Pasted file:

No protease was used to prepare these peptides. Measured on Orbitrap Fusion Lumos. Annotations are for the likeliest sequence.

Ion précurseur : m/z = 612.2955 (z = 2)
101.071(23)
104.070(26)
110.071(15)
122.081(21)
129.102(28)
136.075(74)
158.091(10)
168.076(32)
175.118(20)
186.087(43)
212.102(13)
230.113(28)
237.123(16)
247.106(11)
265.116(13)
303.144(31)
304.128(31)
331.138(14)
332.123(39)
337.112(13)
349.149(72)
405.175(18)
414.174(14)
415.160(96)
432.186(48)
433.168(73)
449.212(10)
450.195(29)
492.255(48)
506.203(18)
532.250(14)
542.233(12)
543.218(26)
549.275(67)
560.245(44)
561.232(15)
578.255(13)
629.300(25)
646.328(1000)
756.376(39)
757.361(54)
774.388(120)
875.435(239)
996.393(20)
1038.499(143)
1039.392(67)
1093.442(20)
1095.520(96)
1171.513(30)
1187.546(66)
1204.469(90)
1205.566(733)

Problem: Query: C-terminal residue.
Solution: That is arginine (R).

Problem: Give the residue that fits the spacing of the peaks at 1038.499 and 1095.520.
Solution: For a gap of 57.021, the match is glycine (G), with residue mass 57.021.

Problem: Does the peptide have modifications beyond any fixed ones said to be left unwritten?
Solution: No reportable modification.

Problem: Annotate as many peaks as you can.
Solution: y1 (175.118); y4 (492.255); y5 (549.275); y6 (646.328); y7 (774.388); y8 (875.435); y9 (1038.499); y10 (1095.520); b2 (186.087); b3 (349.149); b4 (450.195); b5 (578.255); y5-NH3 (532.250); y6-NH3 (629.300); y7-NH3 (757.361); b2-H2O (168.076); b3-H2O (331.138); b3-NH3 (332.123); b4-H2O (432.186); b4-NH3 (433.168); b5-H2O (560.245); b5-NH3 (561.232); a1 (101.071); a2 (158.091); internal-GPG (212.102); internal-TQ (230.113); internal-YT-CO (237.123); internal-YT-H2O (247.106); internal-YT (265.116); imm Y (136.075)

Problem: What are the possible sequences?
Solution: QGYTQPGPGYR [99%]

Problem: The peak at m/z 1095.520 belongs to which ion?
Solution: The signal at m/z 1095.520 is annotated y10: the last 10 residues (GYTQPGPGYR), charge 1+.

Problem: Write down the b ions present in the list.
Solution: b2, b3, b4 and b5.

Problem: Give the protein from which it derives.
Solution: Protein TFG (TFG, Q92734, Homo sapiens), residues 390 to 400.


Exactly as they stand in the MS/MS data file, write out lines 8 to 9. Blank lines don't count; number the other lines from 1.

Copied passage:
136.075(74)
158.091(10)